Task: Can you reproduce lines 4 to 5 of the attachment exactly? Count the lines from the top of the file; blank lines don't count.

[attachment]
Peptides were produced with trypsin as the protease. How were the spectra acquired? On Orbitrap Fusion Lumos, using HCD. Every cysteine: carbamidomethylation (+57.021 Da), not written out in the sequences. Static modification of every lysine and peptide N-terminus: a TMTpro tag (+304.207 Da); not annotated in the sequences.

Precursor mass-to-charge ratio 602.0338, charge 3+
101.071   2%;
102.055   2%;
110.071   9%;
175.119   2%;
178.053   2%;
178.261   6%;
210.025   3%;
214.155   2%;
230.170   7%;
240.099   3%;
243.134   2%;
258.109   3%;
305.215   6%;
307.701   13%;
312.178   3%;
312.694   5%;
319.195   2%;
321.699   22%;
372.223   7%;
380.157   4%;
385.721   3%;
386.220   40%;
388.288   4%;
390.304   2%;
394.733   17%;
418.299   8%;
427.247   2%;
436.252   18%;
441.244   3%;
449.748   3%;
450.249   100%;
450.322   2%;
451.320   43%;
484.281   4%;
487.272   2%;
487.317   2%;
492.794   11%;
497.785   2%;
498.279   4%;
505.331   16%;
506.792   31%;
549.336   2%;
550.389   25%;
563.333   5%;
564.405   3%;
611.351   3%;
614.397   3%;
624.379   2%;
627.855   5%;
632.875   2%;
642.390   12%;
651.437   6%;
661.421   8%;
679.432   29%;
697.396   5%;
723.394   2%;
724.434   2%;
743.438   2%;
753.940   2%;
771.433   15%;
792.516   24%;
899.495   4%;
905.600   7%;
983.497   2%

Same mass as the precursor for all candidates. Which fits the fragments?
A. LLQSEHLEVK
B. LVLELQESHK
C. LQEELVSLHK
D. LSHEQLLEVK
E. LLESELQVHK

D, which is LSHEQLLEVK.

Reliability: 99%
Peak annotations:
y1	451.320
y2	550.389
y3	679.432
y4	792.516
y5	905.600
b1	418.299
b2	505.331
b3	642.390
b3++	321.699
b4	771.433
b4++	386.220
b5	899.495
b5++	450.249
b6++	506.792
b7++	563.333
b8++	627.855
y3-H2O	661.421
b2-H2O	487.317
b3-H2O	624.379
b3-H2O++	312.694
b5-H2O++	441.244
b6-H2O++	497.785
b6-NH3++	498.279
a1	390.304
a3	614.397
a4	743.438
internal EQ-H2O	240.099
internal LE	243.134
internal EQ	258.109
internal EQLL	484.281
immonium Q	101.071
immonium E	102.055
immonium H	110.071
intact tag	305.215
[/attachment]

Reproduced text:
102.055   2%;
110.071   9%;